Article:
Fitch Affirms Angola Ratings as Debt Burden Declines
Fitch Ratings has affirmed Angola’s Long-Term Foreign-Currency Issuer Default Rating (IDR) at ‘B-‘ with a positive outlook. In its recent rating note, Fitch said Angola’s issuer default rating balance significant structural weaknesses, including poor performance on governance and human development indicators.
The country is battling high inflation and one of the highest levels of commodity dependence, with declining government debt/gross domestic product, higher international reserves relative to peers and improving macroeconomic stability.
According to the rating agency, the positive outlook reflects the recent sharp decline in Angola’s central government debt, large current account surpluses and lower government financing risks underpinned by a supportive oil price environment.
Fitch estimates Angola’s real GDP growth to have accelerated to 3.1% in 2022, from 0.7% in 2021, primarily driven by a robust performance of the non-oil economy, but also a return to positive oil sector growth.
“We forecast economic growth to decelerate to 2.7% in 2023 and 2.5% in 2024, mainly due to a decline in oil production. We expect activity in non-oil sectors to remain buoyant, reflecting government spending on diversification efforts and declining inflationary pressures”.
Fitch analysts estimate inflation to have declined to an average of 22.2% in 2022 from 28.8% in 2021, driven by an appreciating Angolan kwanza and a higher supply of food.
It stated that food accounts for 55% of the weight on the consumer price index (CPI) basket, and analysts expect it to decelerate further to an average of 14% in 2023 and 11% in 2024 amid falling inflation expectations.
“We forecast Angola’s cash balance to shift to deficits of 0.8% and 1% of GDP in 2023 and 2024, respectively, from an estimated surplus of 1.7% in 2022”, Fitch said in the rating note.
It said this will be driven by a decline in government revenue to 21.1% of GDP in 2023 and 19.3% in 2024, from an estimated 23.6% in 2022 (the highest level since 2015), as average global Brent prices fall from US$100 per barrel litre (bbl) to US$85/bbl and US$65/bbl over the same period.
Government expenditure will also decline relative to GDP, albeit more marginally, to 20.0% in 2024 from 21.4% in 2022, according to the rating note.
“We expect Angola’s non-oil primary deficit to narrow to 9.8% of non-oil GDP in 2023 and 5.7% in 2024 -from an estimated 11.6%in 2022-, reflecting a sustained growth of the non-oil economy as well as falling expenditure”.
Fitch stated that the government has used part of its windfall oil revenue to prepay US$926 million of debt to Chinese creditors in 2022.
This means external amortisations will remain broadly stable in 2023 and 2024, amounting to 3.8% of GDP (US$4.4 billion) and 3.7% (US$4.6 billion), respectively, from 3.8% in 2021 (US$4.5 billion), it noted.
Analysts said external financing needs would be met through a combination of proceeds from the 2022 Eurobond issuance, credit lines from multilateral and bilateral sources, the use of government deposits, and liquidity in escrow accounts related to oil-backed loans from China.
Fitch said it expects Angola’s central government debt will decline to 54.5% of GDP in 2024, from an estimated 60.3% in 2022 and 77.4% in 2021.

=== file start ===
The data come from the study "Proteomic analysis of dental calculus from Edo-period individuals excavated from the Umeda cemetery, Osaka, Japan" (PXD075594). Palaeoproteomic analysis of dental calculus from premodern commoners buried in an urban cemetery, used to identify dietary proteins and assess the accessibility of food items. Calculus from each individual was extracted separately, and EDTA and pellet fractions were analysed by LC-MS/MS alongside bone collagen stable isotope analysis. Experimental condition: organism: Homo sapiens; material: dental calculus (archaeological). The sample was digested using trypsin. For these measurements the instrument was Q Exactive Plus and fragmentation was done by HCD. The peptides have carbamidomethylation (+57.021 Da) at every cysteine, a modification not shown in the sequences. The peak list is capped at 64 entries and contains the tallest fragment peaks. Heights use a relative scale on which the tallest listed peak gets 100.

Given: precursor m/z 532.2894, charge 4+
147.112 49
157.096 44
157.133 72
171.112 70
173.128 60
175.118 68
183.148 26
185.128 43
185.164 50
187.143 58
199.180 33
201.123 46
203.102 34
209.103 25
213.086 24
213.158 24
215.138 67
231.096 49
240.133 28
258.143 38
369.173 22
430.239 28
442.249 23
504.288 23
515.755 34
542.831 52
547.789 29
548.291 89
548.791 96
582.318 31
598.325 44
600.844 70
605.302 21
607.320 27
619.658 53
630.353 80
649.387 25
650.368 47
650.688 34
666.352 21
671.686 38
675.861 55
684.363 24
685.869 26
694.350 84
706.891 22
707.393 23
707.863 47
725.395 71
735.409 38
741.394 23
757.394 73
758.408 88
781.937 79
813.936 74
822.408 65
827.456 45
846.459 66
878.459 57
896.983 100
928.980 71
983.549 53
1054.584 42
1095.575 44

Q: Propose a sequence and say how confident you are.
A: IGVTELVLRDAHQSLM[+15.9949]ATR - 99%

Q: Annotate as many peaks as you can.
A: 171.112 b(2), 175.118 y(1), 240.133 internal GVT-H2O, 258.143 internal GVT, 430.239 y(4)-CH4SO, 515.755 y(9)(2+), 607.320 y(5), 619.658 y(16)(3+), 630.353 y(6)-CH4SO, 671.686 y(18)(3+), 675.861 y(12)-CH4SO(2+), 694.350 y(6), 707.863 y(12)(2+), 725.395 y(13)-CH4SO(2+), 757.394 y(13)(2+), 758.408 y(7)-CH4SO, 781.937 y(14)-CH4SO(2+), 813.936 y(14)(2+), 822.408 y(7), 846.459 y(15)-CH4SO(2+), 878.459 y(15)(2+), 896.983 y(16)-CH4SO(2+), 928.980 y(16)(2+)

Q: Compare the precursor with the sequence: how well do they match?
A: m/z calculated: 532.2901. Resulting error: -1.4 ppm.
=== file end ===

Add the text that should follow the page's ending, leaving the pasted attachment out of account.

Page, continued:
The decline in the debt/GDP ratio in 2022 was mainly driven by the substantial oil-driven appreciation of the kwanza. Analysts expect the additional decline through 2024 to be driven by strong nominal GDP growth and primary surpluses.
More than 70% of Angola’s debt stock is external, according to Fitch Ratings, saying the public debt/GDP ratio will consequently fall below the ‘B’ median, which it forecast at 58% over 2023-24.
However, Fitch said the structure of Angola’s public debt has improved in recent years, but risks persist. The average maturity of external debt increased to 10 years at end-2021 from five years in 2018.
Despite improvements in the composition of domestic debt in favour of local-currency government debt, dynamics remain exposed to kwanza depreciation, as 80% of government debt is linked to or denominated in foreign currency.
Interest rate risk also remains elevated, given that 77% of total external debt has a variable interest rate. Angola’s interest costs are high relative to peers with the 2022 estimated government interest to revenue (17% in 2022) well above the ‘B’ median (11.5%).
Fitch estimates Angola’s current account surplus to have widened to 12.7% of GDP in 2022 from 11.3% in 2021, mainly reflecting improvements in the primary and secondary income balances.
“We expect the trade of goods’ surplus to have narrowed by 3.7 percentage points to 22.7% of GDP, despite an oil-driven nominal increase of close to 44%. >>Nigeria Economic Growth to Slow Down in 2023 –GlobalData Forecasts
“The current account surplus will then narrow to 8.1% and 2.6% of GDP in 2023 and 2024, respectively, as oil receipts decline amid falling average global Brent prices”.
International reserves fell to US$14.4 billion in 2022, from US$15.5 billion in 2021, despite the wide current account surplus, partly due to the transfer of a portion of export receipts to escrow accounts for the service of debt to Chinese creditors.
Fitch Ratings said it expects reserves to increase to US$15.6 billion in 2023 and US$17.1 billion in 2024 as oil sector-related FDI outflows diminish amid declining global Brent prices.
“Our forecasts imply that reserves will cover an average of 5.7 months of current external payments over 2023-24, well above the ‘B’ median of 3.2 months”, it stated. # Fitch Affirms Angola Ratings as Debt Burden Moderates